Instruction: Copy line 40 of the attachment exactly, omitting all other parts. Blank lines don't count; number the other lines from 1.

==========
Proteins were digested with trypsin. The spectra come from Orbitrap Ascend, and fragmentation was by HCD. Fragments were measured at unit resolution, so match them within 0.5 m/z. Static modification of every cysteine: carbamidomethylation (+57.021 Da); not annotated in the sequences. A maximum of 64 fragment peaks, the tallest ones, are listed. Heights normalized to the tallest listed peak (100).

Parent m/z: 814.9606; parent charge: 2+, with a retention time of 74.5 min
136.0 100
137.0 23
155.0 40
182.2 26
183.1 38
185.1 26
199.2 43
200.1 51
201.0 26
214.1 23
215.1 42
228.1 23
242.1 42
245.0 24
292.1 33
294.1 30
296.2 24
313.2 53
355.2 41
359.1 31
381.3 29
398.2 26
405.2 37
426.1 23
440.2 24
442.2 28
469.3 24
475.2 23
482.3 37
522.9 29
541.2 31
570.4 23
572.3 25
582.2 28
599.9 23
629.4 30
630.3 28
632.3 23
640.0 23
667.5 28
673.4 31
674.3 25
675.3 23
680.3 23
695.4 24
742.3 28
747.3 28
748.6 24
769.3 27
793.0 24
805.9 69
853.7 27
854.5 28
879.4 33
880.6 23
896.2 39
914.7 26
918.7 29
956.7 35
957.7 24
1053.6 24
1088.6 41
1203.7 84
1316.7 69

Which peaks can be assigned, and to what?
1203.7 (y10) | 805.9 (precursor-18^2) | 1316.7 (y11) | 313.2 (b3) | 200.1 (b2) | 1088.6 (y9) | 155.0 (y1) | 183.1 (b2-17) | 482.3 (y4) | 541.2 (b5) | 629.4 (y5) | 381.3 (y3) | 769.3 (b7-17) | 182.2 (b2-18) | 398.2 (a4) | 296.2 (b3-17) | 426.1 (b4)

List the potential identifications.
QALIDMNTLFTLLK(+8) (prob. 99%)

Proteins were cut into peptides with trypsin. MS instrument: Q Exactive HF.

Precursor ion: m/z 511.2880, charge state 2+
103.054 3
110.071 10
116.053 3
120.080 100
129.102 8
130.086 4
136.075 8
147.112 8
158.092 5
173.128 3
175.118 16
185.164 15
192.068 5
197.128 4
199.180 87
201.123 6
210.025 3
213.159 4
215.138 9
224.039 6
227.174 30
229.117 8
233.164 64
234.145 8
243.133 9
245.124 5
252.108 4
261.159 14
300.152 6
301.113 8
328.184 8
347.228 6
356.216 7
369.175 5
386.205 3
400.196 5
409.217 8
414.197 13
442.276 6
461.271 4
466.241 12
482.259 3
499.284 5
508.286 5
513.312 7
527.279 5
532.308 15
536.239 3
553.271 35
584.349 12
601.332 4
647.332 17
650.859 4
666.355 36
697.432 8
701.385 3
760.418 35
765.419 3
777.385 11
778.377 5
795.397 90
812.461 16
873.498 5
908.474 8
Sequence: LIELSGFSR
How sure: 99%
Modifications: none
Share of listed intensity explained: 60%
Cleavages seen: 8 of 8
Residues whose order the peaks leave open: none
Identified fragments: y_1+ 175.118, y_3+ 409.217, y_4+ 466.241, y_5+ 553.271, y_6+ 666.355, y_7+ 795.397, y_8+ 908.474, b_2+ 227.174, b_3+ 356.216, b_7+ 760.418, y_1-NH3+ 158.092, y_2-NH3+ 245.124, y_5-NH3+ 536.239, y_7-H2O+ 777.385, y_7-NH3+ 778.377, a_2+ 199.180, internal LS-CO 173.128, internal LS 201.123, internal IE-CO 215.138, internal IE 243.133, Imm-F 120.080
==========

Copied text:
632.3 23